As we pointed out, butterfat content varies among the dairy goat breeds. Here's a run-down on a few of the most popular breeds of dairy goats.
The highest butterfat producing breed is the Nigerian Dwarf, with an average 6-10% fat content. This makes the Nigerian Dwarf breed excellent for cheese making. Nigerian Dwarfs are a small breed compared to other dairy goat breeds, making them an excellent choice for small goat farms.
The Nubian dairy goat breed also produces high butterfat content milk, with an average 5% or more.
If you are looking for quantity of milk, not so much butterfat, the Saanen dairy goat breed tops the scale in production, with an average of 1 ½ - 3 gallons per day.
Remember, butterfat and milk production varies based on feed and pasture, health, breed, and genetics. Goats that are great milkers normally produce offspring that are great milkers.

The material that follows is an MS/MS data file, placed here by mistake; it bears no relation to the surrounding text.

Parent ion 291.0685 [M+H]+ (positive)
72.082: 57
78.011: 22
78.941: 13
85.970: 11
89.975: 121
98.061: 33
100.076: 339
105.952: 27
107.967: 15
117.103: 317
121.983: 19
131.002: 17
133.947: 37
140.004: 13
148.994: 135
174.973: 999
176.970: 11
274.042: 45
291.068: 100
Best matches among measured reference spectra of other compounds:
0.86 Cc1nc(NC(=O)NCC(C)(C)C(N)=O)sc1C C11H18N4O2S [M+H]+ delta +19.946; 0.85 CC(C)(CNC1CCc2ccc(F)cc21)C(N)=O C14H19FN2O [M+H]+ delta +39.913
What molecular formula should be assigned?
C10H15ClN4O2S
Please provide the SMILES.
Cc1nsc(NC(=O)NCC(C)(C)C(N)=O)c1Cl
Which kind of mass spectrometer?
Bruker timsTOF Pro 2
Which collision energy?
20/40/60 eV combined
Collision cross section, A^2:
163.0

For more information about different goat breeds and their characteristics, you can find more information in our blog post...
Goats are an environmentally friendly farm animal. Compared to cows, fewer acres are needed to raise a healthy goat herd.
Goats are also browsers, excellent weed eaters, and the nutrients in deep-rooted plants helps goats produce that much more milk. Goat manure is also an excellent addition to gardens and pastures, as it is does not attract insects, and does not produce strong odors compared to other manures.
If you want to buy goat milk soap, it's easy to find. Goat milk and its products are available in most larger grocery stores and can also be ordered online.( Image Credit: Selfthy)
Goat’s milk can be found in most major grocery store chains. Depending on the state that you live in, you may be able to find locally produced goat’s milk for sale.
Keep in mind, some states restrict milk sales to animal feed. Also, some states restrict milk sales to pasteurized only.
This is the reason many families have started raising their own goats. To find farms that sell goat’s milk, search the internet for local dairy goat associations.
Also, check with your local feed stores. Farm veterinarians are also a good resource.
Video Credit: Alaminos Goat Farm